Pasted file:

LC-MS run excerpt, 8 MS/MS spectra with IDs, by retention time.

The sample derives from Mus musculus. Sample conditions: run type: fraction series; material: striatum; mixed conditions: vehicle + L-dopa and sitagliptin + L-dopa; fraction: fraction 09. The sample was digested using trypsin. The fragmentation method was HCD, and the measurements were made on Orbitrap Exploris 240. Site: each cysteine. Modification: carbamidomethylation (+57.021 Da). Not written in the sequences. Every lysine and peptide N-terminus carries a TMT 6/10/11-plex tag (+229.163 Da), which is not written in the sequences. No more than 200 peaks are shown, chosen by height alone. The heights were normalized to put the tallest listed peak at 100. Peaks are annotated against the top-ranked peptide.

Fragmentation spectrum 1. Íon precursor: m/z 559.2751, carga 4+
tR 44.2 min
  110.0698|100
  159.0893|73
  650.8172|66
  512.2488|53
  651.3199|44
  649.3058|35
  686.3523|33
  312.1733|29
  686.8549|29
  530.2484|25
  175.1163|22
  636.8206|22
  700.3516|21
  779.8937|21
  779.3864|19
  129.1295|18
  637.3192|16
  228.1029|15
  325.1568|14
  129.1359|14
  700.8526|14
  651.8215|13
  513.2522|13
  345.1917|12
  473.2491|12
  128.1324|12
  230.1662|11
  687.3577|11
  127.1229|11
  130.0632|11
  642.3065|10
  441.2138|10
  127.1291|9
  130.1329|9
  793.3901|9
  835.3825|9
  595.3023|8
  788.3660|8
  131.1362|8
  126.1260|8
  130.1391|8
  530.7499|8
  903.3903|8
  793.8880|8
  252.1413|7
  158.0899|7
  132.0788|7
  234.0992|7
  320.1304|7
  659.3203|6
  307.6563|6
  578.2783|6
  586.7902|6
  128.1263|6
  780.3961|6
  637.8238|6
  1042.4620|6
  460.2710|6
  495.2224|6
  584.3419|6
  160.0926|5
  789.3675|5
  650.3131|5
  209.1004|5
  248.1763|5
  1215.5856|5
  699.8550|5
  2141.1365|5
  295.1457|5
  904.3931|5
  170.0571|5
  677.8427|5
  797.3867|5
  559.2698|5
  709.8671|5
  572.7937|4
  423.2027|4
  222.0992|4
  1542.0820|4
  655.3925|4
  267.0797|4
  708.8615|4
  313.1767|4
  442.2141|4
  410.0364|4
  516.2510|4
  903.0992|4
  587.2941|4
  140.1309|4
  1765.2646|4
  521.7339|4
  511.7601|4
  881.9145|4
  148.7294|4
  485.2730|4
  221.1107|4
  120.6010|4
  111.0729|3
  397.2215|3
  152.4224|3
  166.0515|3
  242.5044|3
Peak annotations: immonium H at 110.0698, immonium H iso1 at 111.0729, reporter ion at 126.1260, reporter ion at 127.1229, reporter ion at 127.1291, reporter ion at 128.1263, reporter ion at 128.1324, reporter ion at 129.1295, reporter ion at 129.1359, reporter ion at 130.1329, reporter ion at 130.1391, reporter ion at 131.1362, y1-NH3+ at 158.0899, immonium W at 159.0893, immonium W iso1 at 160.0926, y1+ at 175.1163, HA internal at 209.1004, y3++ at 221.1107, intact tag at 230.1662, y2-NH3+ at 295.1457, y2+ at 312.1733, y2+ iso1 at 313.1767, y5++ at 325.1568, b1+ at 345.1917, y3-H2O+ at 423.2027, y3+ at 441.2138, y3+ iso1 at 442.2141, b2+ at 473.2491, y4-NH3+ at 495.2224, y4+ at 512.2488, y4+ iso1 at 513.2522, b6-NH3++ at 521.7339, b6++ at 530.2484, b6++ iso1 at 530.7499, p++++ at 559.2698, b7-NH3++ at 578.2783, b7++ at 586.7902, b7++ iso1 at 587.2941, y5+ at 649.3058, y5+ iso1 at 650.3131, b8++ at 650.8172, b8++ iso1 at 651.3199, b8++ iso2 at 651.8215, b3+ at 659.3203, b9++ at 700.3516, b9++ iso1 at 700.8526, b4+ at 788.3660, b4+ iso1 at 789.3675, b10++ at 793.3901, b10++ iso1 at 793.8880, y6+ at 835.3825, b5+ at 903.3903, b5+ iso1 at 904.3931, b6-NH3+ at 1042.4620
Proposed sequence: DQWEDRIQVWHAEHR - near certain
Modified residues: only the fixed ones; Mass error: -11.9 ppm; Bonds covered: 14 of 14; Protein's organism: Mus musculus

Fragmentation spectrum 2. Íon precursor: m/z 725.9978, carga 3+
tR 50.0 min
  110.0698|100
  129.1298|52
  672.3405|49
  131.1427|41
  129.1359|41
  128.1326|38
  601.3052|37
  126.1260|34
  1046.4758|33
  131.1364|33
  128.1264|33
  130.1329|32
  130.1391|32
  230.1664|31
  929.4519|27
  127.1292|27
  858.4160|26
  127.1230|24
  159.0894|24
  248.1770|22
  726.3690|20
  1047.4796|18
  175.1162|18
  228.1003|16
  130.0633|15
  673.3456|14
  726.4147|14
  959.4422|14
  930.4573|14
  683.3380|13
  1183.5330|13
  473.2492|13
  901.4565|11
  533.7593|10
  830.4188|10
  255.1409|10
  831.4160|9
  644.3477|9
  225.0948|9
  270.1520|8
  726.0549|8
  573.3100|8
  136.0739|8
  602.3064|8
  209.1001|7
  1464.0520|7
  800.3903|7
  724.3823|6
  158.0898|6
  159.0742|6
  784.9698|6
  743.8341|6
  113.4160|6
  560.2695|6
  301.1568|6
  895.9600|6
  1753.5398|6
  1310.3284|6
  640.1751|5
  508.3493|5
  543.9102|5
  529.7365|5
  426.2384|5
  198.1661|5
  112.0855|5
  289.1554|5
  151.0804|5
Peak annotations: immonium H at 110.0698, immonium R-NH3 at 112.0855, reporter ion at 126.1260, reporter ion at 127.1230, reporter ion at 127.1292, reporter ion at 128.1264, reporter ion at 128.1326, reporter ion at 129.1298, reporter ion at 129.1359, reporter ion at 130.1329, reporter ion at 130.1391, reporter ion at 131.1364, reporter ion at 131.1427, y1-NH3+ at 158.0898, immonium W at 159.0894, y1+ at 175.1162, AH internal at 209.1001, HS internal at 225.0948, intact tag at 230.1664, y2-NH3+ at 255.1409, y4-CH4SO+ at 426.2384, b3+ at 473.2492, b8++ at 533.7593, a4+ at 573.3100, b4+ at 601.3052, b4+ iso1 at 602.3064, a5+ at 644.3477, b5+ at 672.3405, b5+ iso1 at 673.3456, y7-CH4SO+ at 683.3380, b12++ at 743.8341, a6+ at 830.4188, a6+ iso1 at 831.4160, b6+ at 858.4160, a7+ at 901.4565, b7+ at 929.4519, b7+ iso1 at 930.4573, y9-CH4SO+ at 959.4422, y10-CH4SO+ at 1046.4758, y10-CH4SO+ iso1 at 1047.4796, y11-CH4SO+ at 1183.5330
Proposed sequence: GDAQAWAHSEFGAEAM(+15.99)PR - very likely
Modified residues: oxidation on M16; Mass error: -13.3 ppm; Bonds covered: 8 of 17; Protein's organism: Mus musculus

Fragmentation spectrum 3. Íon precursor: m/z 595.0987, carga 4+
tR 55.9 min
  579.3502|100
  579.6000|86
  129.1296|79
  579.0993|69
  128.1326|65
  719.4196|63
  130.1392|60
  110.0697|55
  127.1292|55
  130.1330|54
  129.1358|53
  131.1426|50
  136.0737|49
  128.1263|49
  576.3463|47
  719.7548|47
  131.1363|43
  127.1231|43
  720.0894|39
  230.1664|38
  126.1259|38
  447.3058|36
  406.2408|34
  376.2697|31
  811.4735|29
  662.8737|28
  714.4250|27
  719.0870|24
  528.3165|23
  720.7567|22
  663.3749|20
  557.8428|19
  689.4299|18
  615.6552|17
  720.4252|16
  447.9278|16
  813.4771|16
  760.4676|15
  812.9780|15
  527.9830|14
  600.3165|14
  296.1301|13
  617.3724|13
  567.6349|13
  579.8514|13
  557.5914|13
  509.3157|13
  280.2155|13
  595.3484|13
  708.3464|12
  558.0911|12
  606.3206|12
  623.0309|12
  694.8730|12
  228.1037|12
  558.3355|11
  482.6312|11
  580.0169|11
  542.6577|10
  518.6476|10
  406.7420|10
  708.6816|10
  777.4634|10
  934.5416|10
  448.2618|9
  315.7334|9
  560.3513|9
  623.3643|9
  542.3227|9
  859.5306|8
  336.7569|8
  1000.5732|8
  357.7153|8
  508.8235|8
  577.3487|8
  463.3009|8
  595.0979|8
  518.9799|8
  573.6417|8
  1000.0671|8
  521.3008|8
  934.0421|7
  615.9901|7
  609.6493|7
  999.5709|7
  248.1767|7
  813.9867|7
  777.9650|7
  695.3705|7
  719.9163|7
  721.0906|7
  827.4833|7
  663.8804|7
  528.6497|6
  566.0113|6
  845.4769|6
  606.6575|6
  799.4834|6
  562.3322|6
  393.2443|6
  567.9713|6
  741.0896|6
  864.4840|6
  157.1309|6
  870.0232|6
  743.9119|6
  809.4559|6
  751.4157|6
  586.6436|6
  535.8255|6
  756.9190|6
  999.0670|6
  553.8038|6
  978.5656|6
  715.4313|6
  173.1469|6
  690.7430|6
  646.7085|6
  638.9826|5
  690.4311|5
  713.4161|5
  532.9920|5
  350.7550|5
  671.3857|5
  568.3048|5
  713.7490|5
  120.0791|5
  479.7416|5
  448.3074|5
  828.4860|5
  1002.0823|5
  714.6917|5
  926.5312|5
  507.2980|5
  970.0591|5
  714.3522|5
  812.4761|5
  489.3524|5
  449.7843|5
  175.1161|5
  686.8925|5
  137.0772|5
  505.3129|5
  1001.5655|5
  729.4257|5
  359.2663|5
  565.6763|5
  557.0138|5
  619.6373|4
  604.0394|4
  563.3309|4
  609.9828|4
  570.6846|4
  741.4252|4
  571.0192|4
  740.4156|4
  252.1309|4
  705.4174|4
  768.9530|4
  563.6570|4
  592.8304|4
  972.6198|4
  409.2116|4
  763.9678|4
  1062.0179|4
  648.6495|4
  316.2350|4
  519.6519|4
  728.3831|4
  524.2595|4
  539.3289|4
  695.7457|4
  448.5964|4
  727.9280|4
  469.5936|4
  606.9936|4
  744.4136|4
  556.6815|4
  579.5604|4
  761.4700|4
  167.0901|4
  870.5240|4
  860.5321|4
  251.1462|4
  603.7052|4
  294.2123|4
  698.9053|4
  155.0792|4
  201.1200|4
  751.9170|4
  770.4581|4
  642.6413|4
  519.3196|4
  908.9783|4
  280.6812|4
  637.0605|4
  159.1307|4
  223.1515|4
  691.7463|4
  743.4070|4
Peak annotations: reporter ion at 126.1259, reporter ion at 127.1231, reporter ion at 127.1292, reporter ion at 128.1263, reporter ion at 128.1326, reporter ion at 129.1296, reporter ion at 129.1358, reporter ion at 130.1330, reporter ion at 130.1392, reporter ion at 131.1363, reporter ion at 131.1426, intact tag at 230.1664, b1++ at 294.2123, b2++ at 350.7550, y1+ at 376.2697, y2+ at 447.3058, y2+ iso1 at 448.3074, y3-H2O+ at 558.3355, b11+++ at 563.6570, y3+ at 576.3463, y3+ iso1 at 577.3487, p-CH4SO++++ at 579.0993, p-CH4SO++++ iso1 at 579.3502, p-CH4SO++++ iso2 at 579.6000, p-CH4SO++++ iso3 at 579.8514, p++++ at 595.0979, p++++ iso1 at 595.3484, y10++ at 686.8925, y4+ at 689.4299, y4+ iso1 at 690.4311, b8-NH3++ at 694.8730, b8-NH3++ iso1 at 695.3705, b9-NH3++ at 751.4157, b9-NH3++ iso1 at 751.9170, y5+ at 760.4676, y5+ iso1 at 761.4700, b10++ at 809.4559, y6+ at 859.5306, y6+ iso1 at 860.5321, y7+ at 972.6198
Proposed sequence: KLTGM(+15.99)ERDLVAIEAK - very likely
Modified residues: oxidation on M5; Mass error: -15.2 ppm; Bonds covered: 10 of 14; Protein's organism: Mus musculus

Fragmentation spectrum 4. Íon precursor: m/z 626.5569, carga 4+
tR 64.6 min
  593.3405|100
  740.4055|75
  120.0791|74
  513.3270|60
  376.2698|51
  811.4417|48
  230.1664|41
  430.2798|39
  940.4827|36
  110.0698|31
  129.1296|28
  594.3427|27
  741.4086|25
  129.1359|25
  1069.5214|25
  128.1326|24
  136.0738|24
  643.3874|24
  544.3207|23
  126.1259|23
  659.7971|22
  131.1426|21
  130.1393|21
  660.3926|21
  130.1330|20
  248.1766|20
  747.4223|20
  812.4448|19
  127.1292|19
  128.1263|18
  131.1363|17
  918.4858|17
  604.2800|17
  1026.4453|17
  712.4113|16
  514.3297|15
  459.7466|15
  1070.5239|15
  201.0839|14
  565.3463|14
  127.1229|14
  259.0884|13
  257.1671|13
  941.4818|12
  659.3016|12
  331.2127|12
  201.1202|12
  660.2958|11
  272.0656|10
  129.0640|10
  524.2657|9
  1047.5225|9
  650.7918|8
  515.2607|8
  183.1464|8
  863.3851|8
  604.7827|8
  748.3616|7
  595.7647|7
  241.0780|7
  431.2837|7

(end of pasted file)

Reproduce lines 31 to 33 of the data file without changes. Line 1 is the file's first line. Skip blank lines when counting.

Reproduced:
  230.1662|11
  687.3577|11
  127.1229|11